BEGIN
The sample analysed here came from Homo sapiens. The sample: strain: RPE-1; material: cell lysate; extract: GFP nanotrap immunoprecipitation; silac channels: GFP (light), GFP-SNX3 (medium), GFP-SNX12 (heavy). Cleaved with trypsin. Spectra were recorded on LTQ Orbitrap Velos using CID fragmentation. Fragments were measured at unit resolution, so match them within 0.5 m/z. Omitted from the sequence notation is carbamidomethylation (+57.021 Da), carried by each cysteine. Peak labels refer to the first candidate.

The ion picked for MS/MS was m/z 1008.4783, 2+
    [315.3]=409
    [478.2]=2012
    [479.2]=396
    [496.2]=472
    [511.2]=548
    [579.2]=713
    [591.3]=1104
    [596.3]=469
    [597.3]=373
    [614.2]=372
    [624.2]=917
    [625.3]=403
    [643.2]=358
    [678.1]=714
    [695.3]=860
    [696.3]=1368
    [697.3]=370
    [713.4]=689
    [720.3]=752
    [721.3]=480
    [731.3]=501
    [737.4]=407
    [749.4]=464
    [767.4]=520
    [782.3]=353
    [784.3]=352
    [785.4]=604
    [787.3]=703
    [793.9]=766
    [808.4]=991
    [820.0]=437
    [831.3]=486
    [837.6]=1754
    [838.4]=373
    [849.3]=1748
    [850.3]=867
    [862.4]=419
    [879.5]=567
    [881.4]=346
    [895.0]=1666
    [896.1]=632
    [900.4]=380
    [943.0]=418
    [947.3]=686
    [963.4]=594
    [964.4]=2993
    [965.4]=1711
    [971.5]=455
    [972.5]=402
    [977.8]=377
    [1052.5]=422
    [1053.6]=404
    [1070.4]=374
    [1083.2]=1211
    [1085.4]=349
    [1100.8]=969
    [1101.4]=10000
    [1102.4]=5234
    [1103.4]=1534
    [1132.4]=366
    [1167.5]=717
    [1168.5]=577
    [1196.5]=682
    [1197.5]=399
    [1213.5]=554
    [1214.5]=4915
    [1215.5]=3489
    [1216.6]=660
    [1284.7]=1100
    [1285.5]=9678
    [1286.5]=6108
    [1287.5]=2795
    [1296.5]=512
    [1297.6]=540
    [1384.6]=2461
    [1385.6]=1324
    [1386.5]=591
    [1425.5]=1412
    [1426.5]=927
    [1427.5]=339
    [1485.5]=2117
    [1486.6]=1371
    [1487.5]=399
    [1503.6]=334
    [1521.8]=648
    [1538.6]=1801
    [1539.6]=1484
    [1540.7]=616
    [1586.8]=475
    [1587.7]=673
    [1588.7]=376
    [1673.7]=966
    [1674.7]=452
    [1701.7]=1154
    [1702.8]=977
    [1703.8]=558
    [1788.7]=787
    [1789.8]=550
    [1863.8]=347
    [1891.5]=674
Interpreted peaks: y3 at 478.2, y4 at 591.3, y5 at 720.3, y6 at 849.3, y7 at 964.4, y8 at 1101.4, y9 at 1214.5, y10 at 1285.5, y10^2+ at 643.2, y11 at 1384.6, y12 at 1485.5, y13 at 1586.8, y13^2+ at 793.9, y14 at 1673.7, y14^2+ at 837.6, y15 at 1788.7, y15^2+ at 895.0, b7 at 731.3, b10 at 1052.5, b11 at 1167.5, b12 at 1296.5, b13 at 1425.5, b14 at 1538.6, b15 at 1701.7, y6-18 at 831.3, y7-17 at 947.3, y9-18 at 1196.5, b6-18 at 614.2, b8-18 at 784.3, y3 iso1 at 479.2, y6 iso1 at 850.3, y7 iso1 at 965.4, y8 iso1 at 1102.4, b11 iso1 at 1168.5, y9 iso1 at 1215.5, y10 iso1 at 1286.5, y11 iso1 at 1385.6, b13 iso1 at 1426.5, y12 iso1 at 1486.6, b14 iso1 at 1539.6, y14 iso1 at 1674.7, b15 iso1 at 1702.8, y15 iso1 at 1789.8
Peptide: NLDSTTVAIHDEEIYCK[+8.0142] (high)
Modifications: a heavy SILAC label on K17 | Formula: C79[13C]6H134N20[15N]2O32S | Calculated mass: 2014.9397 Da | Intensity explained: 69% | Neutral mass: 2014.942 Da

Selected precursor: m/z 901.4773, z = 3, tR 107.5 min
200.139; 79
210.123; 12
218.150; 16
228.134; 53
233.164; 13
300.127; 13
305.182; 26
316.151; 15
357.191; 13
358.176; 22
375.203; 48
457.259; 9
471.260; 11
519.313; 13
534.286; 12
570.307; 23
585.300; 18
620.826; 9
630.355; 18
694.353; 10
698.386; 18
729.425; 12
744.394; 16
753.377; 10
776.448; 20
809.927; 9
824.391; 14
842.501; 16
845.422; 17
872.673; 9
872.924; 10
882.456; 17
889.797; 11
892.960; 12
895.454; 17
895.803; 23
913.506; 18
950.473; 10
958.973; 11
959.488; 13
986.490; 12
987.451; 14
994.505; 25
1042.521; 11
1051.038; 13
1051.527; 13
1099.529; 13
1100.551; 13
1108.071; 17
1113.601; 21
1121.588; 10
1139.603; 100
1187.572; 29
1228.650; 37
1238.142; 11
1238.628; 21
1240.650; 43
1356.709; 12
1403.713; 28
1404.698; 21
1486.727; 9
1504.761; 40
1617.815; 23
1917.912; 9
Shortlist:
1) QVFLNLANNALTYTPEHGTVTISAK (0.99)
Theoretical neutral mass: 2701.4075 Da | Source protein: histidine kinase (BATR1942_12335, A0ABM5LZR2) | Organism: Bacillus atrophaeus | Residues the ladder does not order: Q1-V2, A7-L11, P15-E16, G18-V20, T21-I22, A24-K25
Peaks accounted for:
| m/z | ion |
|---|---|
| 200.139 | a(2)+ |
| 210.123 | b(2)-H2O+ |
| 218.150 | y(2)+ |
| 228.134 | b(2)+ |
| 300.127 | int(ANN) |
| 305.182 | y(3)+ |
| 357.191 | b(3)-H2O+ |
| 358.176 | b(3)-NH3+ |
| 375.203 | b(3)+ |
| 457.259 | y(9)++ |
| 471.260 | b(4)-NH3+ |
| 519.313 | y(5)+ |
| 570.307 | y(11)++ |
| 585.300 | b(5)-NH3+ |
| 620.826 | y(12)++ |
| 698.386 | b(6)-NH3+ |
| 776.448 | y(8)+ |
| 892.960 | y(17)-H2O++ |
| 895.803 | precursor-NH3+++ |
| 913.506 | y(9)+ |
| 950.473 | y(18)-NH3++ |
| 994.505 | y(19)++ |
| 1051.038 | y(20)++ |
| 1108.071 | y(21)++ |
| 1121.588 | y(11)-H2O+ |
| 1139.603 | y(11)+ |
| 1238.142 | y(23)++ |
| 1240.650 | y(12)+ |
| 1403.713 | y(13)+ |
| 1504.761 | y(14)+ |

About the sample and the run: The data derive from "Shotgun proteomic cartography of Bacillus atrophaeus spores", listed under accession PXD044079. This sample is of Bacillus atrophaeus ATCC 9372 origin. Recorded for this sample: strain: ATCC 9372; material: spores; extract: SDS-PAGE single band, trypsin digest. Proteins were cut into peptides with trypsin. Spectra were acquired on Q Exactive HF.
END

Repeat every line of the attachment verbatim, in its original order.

The sample analysed here came from Homo sapiens. The sample: strain: RPE-1; material: cell lysate; extract: GFP nanotrap immunoprecipitation; silac channels: GFP (light), GFP-SNX3 (medium), GFP-SNX12 (heavy). Cleaved with trypsin. Spectra were recorded on LTQ Orbitrap Velos using CID fragmentation. Fragments were measured at unit resolution, so match them within 0.5 m/z. Omitted from the sequence notation is carbamidomethylation (+57.021 Da), carried by each cysteine. Peak labels refer to the first candidate.

The ion picked for MS/MS was m/z 1008.4783, 2+
    [315.3]=409
    [478.2]=2012
    [479.2]=396
    [496.2]=472
    [511.2]=548
    [579.2]=713
    [591.3]=1104
    [596.3]=469
    [597.3]=373
    [614.2]=372
    [624.2]=917
    [625.3]=403
    [643.2]=358
    [678.1]=714
    [695.3]=860
    [696.3]=1368
    [697.3]=370
    [713.4]=689
    [720.3]=752
    [721.3]=480
    [731.3]=501
    [737.4]=407
    [749.4]=464
    [767.4]=520
    [782.3]=353
    [784.3]=352
    [785.4]=604
    [787.3]=703
    [793.9]=766
    [808.4]=991
    [820.0]=437
    [831.3]=486
    [837.6]=1754
    [838.4]=373
    [849.3]=1748
    [850.3]=867
    [862.4]=419
    [879.5]=567
    [881.4]=346
    [895.0]=1666
    [896.1]=632
    [900.4]=380
    [943.0]=418
    [947.3]=686
    [963.4]=594
    [964.4]=2993
    [965.4]=1711
    [971.5]=455
    [972.5]=402
    [977.8]=377
    [1052.5]=422
    [1053.6]=404
    [1070.4]=374
    [1083.2]=1211
    [1085.4]=349
    [1100.8]=969
    [1101.4]=10000
    [1102.4]=5234
    [1103.4]=1534
    [1132.4]=366
    [1167.5]=717
    [1168.5]=577
    [1196.5]=682
    [1197.5]=399
    [1213.5]=554
    [1214.5]=4915
    [1215.5]=3489
    [1216.6]=660
    [1284.7]=1100
    [1285.5]=9678
    [1286.5]=6108
    [1287.5]=2795
    [1296.5]=512
    [1297.6]=540
    [1384.6]=2461
    [1385.6]=1324
    [1386.5]=591
    [1425.5]=1412
    [1426.5]=927
    [1427.5]=339
    [1485.5]=2117
    [1486.6]=1371
    [1487.5]=399
    [1503.6]=334
    [1521.8]=648
    [1538.6]=1801
    [1539.6]=1484
    [1540.7]=616
    [1586.8]=475
    [1587.7]=673
    [1588.7]=376
    [1673.7]=966
    [1674.7]=452
    [1701.7]=1154
    [1702.8]=977
    [1703.8]=558
    [1788.7]=787
    [1789.8]=550
    [1863.8]=347
    [1891.5]=674
Interpreted peaks: y3 at 478.2, y4 at 591.3, y5 at 720.3, y6 at 849.3, y7 at 964.4, y8 at 1101.4, y9 at 1214.5, y10 at 1285.5, y10^2+ at 643.2, y11 at 1384.6, y12 at 1485.5, y13 at 1586.8, y13^2+ at 793.9, y14 at 1673.7, y14^2+ at 837.6, y15 at 1788.7, y15^2+ at 895.0, b7 at 731.3, b10 at 1052.5, b11 at 1167.5, b12 at 1296.5, b13 at 1425.5, b14 at 1538.6, b15 at 1701.7, y6-18 at 831.3, y7-17 at 947.3, y9-18 at 1196.5, b6-18 at 614.2, b8-18 at 784.3, y3 iso1 at 479.2, y6 iso1 at 850.3, y7 iso1 at 965.4, y8 iso1 at 1102.4, b11 iso1 at 1168.5, y9 iso1 at 1215.5, y10 iso1 at 1286.5, y11 iso1 at 1385.6, b13 iso1 at 1426.5, y12 iso1 at 1486.6, b14 iso1 at 1539.6, y14 iso1 at 1674.7, b15 iso1 at 1702.8, y15 iso1 at 1789.8
Peptide: NLDSTTVAIHDEEIYCK[+8.0142] (high)
Modifications: a heavy SILAC label on K17 | Formula: C79[13C]6H134N20[15N]2O32S | Calculated mass: 2014.9397 Da | Intensity explained: 69% | Neutral mass: 2014.942 Da

Selected precursor: m/z 901.4773, z = 3, tR 107.5 min
200.139; 79
210.123; 12
218.150; 16
228.134; 53
233.164; 13
300.127; 13
305.182; 26
316.151; 15
357.191; 13
358.176; 22
375.203; 48
457.259; 9
471.260; 11
519.313; 13
534.286; 12
570.307; 23
585.300; 18
620.826; 9
630.355; 18
694.353; 10
698.386; 18
729.425; 12
744.394; 16
753.377; 10
776.448; 20
809.927; 9
824.391; 14
842.501; 16
845.422; 17
872.673; 9
872.924; 10
882.456; 17
889.797; 11
892.960; 12
895.454; 17
895.803; 23
913.506; 18
950.473; 10
958.973; 11
959.488; 13
986.490; 12
987.451; 14
994.505; 25
1042.521; 11
1051.038; 13
1051.527; 13
1099.529; 13
1100.551; 13
1108.071; 17
1113.601; 21
1121.588; 10
1139.603; 100
1187.572; 29
1228.650; 37
1238.142; 11
1238.628; 21
1240.650; 43
1356.709; 12
1403.713; 28
1404.698; 21
1486.727; 9
1504.761; 40
1617.815; 23
1917.912; 9
Shortlist:
1) QVFLNLANNALTYTPEHGTVTISAK (0.99)
Theoretical neutral mass: 2701.4075 Da | Source protein: histidine kinase (BATR1942_12335, A0ABM5LZR2) | Organism: Bacillus atrophaeus | Residues the ladder does not order: Q1-V2, A7-L11, P15-E16, G18-V20, T21-I22, A24-K25
Peaks accounted for:
| m/z | ion |
|---|---|
| 200.139 | a(2)+ |
| 210.123 | b(2)-H2O+ |
| 218.150 | y(2)+ |
| 228.134 | b(2)+ |
| 300.127 | int(ANN) |
| 305.182 | y(3)+ |
| 357.191 | b(3)-H2O+ |
| 358.176 | b(3)-NH3+ |
| 375.203 | b(3)+ |
| 457.259 | y(9)++ |
| 471.260 | b(4)-NH3+ |
| 519.313 | y(5)+ |
| 570.307 | y(11)++ |
| 585.300 | b(5)-NH3+ |
| 620.826 | y(12)++ |
| 698.386 | b(6)-NH3+ |
| 776.448 | y(8)+ |
| 892.960 | y(17)-H2O++ |
| 895.803 | precursor-NH3+++ |
| 913.506 | y(9)+ |
| 950.473 | y(18)-NH3++ |
| 994.505 | y(19)++ |
| 1051.038 | y(20)++ |
| 1108.071 | y(21)++ |
| 1121.588 | y(11)-H2O+ |
| 1139.603 | y(11)+ |
| 1238.142 | y(23)++ |
| 1240.650 | y(12)+ |
| 1403.713 | y(13)+ |
| 1504.761 | y(14)+ |

About the sample and the run: The data derive from "Shotgun proteomic cartography of Bacillus atrophaeus spores", listed under accession PXD044079. This sample is of Bacillus atrophaeus ATCC 9372 origin. Recorded for this sample: strain: ATCC 9372; material: spores; extract: SDS-PAGE single band, trypsin digest. Proteins were cut into peptides with trypsin. Spectra were acquired on Q Exactive HF.